The US hard red winter wheat (HRW) crop is about half planted, and dry conditions in the US Plains brought on by a La Nina climate event already are threatening to hurt yields.
HRW is the most exported of the wheat varieties grown in the US. With wheat production shortfalls expected in Argentina, Brazil, and the Black Sea region, the global marketplace can ill afford a less than perfect US crop, despite anticipation of higher output in Australia.
The US HRW crop enters its dormant stage in late November/December, and without adequate soil moisture, yields are at risk. Current weather forecasts indicate scant rainfall in the top producing counties in Kansas, the main state for US HRW production.
While dry, Gro’s Drought Index does not yet suggest conditions comparable to those of 2010-2012, the last strong La Nina event. Hard red winter wheat accounts for nearly 40% of total US wheat production and is grown primarily in the Great Plains states of Colorado, Kansas, Nebraska, Oklahoma, Texas, Montana, South Dakota, North Dakota, Oregon, and Wyoming.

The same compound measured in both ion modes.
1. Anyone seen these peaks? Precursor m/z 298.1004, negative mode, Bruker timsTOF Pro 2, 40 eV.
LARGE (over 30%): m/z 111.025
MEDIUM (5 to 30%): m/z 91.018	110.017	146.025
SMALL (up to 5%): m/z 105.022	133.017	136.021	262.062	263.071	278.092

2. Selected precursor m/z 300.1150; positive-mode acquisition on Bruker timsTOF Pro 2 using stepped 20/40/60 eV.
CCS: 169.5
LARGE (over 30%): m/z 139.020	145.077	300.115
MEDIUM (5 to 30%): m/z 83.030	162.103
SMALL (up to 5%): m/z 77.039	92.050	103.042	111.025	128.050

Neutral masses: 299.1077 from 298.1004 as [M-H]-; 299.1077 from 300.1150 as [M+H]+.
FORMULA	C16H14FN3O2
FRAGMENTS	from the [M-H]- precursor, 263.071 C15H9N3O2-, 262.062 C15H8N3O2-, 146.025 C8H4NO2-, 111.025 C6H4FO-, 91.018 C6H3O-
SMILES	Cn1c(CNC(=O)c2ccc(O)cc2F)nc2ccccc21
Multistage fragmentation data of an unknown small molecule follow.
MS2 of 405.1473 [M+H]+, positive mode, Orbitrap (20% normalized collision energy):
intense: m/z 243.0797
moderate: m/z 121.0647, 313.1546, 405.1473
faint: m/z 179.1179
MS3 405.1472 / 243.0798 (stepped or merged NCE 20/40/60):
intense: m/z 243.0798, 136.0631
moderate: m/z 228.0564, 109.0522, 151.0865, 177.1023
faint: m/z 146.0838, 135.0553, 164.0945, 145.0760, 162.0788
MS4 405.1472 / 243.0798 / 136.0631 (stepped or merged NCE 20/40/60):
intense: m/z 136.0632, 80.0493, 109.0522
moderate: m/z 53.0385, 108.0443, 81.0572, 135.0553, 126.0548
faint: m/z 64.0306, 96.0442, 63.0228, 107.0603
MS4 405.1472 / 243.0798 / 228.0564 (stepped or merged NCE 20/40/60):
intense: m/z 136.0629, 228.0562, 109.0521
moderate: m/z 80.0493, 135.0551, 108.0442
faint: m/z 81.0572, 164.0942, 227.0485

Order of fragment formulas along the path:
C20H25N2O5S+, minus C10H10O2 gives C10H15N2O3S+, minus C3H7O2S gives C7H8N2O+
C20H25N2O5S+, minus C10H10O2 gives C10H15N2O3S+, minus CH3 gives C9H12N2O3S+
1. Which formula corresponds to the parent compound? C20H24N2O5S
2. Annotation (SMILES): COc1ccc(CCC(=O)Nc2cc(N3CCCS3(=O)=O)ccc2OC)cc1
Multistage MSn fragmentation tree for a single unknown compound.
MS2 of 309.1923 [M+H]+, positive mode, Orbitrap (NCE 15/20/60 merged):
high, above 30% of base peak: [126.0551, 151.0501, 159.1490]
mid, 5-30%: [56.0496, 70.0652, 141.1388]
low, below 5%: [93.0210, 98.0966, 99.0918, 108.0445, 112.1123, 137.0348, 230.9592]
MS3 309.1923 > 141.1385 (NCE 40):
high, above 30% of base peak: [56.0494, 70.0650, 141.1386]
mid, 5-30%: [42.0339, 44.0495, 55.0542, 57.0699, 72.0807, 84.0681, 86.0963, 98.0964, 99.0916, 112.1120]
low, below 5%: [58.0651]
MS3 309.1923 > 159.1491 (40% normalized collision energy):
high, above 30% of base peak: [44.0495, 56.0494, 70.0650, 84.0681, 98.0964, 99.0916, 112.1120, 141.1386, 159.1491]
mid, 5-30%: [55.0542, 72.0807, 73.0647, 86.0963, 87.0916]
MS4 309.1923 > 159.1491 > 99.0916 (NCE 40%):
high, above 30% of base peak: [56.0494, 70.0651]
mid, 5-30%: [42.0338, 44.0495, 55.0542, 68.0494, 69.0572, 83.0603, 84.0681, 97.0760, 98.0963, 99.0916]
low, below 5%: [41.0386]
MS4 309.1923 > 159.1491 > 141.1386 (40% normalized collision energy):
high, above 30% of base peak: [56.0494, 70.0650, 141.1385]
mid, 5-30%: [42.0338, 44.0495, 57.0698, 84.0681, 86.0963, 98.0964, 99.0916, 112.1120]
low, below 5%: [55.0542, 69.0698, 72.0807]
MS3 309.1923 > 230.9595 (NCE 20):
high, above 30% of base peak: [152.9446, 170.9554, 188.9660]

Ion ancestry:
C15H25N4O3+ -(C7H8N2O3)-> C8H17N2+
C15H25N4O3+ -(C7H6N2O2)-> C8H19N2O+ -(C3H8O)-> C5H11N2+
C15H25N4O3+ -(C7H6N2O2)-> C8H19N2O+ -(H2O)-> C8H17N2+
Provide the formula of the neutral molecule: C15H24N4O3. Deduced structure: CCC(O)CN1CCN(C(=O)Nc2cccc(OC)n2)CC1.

Over 60% of US HRW production is exported versus 50% of hard red spring (HRS) and 30% of soft red winter (SRW). Kansas, Oklahoma, and Texas make up approximately 70% of US HRW wheat production. The yields from these three states are key determinants of US production.
While the impact on final wheat crop yields will depend on the intensity and duration of the La Nina, Gro’s US Hard Red Wheat Yield Model, like all of our machine-learning based yield models, updates daily with yield forecasts at the district level and offers in-season, near-real-time yield analysis.
This insight was powered by the Gro platform, which enables better and faster decisions about factors affecting the entire global agricultural ecosystem. Gro organizes over 40,000 datasets from sources around the world into a unified ontology, which allows users to derive valuable insights such as this one. You can explore the data available on Gro with a free account, or please get in touch if you would like to learn more about a specific crop, region, or business issue.